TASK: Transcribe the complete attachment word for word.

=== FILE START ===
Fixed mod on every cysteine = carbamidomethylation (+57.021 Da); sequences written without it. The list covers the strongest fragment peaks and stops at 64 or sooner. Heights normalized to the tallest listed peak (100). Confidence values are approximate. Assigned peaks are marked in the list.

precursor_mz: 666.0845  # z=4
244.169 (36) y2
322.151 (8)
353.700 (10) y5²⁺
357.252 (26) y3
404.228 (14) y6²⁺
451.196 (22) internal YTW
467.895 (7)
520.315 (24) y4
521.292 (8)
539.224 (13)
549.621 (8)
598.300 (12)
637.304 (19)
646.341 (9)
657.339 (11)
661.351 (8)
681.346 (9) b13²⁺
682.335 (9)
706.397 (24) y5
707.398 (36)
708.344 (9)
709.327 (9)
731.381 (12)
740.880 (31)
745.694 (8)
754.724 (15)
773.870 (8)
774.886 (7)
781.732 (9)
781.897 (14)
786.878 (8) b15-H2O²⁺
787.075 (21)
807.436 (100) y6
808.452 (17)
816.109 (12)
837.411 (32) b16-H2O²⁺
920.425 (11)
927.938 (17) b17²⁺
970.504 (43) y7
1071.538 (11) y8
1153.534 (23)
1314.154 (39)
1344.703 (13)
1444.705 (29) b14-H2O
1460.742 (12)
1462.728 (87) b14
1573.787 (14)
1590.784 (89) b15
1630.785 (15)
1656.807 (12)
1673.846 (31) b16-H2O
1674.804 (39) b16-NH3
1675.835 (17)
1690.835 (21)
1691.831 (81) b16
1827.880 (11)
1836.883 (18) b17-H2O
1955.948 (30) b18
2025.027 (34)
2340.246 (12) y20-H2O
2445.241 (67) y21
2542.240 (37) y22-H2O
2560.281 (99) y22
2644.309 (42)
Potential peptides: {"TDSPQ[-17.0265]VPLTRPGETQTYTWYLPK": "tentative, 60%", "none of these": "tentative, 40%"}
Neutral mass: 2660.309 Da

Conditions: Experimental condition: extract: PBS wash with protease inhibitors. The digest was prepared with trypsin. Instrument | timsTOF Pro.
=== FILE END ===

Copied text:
Fixed mod on every cysteine = carbamidomethylation (+57.021 Da); sequences written without it. The list covers the strongest fragment peaks and stops at 64 or sooner. Heights normalized to the tallest listed peak (100). Confidence values are approximate. Assigned peaks are marked in the list.

precursor_mz: 666.0845  # z=4
244.169 (36) y2
322.151 (8)
353.700 (10) y5²⁺
357.252 (26) y3
404.228 (14) y6²⁺
451.196 (22) internal YTW
467.895 (7)
520.315 (24) y4
521.292 (8)
539.224 (13)
549.621 (8)
598.300 (12)
637.304 (19)
646.341 (9)
657.339 (11)
661.351 (8)
681.346 (9) b13²⁺
682.335 (9)
706.397 (24) y5
707.398 (36)
708.344 (9)
709.327 (9)
731.381 (12)
740.880 (31)
745.694 (8)
754.724 (15)
773.870 (8)
774.886 (7)
781.732 (9)
781.897 (14)
786.878 (8) b15-H2O²⁺
787.075 (21)
807.436 (100) y6
808.452 (17)
816.109 (12)
837.411 (32) b16-H2O²⁺
920.425 (11)
927.938 (17) b17²⁺
970.504 (43) y7
1071.538 (11) y8
1153.534 (23)
1314.154 (39)
1344.703 (13)
1444.705 (29) b14-H2O
1460.742 (12)
1462.728 (87) b14
1573.787 (14)
1590.784 (89) b15
1630.785 (15)
1656.807 (12)
1673.846 (31) b16-H2O
1674.804 (39) b16-NH3
1675.835 (17)
1690.835 (21)
1691.831 (81) b16
1827.880 (11)
1836.883 (18) b17-H2O
1955.948 (30) b18
2025.027 (34)
2340.246 (12) y20-H2O
2445.241 (67) y21
2542.240 (37) y22-H2O
2560.281 (99) y22
2644.309 (42)
Potential peptides: {"TDSPQ[-17.0265]VPLTRPGETQTYTWYLPK": "tentative, 60%", "none of these": "tentative, 40%"}
Neutral mass: 2660.309 Da

Conditions: Experimental condition: extract: PBS wash with protease inhibitors. The digest was prepared with trypsin. Instrument | timsTOF Pro.